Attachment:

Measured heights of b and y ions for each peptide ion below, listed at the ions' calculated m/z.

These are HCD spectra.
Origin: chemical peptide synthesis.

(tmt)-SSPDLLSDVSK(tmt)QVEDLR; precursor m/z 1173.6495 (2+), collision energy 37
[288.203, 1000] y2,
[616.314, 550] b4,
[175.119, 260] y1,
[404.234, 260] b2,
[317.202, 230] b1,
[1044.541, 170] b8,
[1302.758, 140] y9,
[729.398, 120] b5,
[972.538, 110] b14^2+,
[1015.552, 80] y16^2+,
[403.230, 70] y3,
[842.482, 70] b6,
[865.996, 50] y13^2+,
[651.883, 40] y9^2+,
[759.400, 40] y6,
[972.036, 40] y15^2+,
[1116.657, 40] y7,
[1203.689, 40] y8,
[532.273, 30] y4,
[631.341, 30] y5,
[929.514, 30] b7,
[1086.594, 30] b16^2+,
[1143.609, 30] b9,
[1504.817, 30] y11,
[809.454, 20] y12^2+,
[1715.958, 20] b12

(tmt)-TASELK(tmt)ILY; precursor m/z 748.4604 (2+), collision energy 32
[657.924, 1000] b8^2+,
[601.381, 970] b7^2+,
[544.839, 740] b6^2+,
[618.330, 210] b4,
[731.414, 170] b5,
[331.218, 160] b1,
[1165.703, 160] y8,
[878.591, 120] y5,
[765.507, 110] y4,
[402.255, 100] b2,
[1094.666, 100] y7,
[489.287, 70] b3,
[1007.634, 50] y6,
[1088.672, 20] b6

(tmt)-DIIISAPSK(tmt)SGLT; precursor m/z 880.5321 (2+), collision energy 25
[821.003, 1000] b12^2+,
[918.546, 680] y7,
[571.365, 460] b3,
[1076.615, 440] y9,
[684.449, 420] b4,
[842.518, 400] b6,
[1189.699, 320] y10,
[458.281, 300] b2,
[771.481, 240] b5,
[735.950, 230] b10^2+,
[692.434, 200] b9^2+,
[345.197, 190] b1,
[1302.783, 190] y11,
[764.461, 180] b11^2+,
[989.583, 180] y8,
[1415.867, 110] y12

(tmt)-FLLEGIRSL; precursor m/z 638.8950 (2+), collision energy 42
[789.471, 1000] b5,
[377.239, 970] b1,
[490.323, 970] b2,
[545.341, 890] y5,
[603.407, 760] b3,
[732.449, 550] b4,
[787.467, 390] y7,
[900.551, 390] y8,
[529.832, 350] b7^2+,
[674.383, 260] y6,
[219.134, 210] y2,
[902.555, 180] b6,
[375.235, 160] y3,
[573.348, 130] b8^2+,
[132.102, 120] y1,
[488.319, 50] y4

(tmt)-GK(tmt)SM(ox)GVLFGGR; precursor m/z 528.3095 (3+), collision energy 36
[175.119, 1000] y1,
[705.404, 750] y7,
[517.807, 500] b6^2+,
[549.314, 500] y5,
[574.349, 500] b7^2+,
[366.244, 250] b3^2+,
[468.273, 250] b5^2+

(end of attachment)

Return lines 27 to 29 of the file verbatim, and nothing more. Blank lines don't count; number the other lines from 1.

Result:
[1143.609, 30] b9,
[1504.817, 30] y11,
[809.454, 20] y12^2+,